The term "responsible conduct of research" (RCR) refers to a set of ethical guidelines for researchers to follow while designing, carrying out, and reporting research projects. Honesty, precision, efficiency, and impartiality are at the core of the RCR principles. In order to fulfill commitments and promises, honest researchers must present facts honestly. Researchers who are accurate will not make mistakes and will correctly summarize their results. Researchers who are effective are mindful of saving money and reducing waste. Researchers who are unbiased take precautions to prevent prejudice. RCR often centers on education and training initiatives to create and sustain a pool of ethical researchers.
Federal laws, institutional norms, professional ethical standards, and individual obligations all govern RCR training. RCR was initially created in reaction to research misconduct discovered in programs receiving federal funding. Researchers and students working on supported projects are required to undergo responsible conduct of research training by both the National Science Foundation (NSF) and the National Institutes of Health (NIH). Cases of research misconduct must be investigated and documented by the government Office of Research Integrity (ORI). In order to decrease instances of misconduct and increase the rigor of the scientific endeavor, many institutions now put a strong emphasis on proactive educating investigators in the appropriate conduct of research.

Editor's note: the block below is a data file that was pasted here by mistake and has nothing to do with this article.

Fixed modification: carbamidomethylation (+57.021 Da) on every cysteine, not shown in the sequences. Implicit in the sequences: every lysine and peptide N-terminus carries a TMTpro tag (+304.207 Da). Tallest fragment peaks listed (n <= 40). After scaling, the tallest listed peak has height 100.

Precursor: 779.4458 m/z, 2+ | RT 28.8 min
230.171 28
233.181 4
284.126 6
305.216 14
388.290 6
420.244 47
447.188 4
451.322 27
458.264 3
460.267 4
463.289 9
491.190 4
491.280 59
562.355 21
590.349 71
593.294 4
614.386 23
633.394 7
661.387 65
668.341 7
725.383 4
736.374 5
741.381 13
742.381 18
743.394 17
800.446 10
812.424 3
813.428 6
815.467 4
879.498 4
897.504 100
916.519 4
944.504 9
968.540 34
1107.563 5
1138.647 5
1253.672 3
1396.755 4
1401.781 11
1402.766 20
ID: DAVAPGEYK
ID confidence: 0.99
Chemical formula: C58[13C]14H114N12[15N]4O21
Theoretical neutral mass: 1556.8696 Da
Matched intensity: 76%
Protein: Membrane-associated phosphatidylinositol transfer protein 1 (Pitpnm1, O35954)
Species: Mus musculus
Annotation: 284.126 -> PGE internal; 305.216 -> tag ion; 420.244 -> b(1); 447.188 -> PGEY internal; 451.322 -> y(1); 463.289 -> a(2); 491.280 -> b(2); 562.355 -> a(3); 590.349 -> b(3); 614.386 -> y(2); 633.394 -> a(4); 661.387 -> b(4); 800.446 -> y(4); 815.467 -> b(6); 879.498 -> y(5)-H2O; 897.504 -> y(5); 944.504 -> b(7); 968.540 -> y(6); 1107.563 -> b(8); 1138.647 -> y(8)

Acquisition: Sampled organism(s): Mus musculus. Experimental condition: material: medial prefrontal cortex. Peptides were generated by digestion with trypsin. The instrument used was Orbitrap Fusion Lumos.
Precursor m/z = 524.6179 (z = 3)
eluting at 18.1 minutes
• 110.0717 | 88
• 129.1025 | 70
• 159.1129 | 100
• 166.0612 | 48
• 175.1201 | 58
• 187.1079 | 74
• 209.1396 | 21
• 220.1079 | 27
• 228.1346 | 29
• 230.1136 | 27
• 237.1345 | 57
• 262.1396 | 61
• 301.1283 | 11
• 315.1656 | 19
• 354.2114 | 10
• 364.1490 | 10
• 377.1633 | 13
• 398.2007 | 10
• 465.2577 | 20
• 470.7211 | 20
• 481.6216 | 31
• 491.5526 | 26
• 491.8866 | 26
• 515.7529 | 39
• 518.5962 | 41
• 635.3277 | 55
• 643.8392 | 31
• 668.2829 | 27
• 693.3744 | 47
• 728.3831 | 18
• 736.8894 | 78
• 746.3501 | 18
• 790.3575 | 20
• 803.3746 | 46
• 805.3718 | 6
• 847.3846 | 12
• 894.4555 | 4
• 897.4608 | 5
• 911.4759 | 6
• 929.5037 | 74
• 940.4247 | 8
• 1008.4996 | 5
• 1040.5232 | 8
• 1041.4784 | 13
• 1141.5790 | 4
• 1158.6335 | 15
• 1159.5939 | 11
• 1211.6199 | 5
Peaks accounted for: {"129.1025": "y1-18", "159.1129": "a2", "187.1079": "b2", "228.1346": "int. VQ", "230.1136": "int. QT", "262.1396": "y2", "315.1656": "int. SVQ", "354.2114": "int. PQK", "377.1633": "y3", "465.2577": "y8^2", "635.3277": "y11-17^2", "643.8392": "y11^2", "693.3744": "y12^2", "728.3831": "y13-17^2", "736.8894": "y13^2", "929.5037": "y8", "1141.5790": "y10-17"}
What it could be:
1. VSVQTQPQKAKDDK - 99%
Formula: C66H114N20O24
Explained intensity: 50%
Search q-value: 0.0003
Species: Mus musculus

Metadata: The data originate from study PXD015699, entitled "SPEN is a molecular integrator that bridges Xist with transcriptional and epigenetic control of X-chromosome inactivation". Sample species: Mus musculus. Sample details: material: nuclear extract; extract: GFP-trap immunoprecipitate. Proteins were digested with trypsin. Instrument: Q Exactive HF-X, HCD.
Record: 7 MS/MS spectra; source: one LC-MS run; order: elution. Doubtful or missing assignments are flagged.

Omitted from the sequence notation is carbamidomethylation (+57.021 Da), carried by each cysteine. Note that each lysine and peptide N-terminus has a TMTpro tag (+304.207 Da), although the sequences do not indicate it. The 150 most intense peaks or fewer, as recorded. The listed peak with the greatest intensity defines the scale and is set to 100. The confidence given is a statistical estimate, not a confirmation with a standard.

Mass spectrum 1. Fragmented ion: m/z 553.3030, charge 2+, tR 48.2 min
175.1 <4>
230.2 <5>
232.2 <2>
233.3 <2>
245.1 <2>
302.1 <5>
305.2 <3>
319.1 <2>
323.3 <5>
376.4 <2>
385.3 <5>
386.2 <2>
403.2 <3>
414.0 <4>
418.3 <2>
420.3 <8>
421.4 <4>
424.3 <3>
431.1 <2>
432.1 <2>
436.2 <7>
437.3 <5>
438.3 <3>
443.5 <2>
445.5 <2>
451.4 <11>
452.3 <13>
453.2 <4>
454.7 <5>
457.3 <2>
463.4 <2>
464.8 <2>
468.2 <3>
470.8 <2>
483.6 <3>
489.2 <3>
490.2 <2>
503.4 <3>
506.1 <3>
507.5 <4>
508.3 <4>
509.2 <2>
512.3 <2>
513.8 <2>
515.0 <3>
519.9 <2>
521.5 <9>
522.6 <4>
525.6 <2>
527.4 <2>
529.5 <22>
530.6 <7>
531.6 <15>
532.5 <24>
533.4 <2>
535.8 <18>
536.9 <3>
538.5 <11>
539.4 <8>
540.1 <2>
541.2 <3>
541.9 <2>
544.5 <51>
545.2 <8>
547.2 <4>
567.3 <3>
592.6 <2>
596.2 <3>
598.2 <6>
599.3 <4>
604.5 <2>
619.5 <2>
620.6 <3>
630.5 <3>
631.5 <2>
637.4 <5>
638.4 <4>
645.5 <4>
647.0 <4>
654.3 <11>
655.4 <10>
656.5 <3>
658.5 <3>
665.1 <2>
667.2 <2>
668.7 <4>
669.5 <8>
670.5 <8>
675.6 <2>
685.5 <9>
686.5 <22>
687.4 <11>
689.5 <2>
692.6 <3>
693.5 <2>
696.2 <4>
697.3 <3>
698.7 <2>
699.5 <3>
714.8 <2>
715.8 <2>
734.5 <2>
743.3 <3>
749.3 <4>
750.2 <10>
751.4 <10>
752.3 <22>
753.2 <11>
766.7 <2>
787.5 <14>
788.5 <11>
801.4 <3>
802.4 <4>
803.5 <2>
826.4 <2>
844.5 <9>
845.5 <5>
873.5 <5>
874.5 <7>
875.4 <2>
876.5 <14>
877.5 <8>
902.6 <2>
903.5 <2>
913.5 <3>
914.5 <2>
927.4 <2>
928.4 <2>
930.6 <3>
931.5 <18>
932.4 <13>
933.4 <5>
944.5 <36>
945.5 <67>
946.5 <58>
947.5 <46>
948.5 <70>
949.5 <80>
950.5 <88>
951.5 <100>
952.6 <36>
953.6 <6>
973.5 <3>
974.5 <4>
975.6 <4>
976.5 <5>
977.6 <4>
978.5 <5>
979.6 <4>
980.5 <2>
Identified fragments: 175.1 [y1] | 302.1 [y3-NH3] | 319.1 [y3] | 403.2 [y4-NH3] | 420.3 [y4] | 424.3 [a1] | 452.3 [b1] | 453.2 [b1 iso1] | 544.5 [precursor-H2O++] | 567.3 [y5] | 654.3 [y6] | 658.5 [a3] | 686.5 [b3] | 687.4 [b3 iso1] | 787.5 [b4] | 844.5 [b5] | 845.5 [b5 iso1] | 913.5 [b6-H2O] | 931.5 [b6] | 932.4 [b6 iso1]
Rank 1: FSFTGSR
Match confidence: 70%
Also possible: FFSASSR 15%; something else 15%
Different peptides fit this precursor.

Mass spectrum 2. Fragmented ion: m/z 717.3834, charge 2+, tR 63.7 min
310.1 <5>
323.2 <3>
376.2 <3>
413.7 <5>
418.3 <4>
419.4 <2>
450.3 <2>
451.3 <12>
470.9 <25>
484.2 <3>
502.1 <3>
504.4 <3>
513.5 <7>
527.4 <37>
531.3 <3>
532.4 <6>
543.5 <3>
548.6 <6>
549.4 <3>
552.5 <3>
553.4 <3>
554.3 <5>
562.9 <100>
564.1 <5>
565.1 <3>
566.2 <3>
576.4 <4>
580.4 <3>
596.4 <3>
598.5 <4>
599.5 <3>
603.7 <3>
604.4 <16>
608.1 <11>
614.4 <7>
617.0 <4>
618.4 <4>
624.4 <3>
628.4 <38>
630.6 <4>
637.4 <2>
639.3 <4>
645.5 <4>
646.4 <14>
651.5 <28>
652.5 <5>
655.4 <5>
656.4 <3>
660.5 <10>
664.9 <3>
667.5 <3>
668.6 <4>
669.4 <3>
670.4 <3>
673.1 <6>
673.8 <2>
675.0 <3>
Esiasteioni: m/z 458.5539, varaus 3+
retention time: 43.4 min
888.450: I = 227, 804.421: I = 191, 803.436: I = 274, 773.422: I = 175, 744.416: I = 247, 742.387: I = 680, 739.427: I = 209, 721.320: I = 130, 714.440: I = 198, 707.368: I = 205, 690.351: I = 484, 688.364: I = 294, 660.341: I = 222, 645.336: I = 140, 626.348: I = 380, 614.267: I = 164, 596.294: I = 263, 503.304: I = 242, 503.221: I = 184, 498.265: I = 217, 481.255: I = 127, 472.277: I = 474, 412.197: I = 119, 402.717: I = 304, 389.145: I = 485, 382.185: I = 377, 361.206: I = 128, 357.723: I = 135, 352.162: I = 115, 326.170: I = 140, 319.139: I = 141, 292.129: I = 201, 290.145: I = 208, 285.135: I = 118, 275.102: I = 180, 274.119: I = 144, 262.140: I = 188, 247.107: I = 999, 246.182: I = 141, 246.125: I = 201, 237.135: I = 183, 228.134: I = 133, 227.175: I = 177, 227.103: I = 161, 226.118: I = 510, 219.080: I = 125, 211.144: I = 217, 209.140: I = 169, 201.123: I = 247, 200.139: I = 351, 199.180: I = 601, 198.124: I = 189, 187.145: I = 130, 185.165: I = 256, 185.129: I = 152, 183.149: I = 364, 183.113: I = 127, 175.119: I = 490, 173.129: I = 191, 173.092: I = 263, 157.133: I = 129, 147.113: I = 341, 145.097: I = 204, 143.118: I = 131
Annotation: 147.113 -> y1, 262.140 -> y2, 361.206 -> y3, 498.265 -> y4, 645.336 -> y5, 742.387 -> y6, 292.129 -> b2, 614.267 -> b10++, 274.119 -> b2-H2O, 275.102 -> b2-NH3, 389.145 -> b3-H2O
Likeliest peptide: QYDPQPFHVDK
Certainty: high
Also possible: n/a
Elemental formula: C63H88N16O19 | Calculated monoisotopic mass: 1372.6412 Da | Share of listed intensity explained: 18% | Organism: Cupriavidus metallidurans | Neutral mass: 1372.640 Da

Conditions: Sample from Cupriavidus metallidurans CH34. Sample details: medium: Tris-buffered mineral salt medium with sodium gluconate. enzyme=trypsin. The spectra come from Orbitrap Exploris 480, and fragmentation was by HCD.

Although there are no required subject topics for an efficient RCR educational or training program, the most thorough RCR programs include these nine areas:
Illinois Institute of Technology requires all undergraduates, graduate students, postdoctoral researchers, and faculty engaged (or who will be engaged) in research to complete a RCR training course in CITI whether or not they have funding support. To learn more, see the "Responsible Conduct of Research Training" page published by the Office of Research Integrity and Compliance.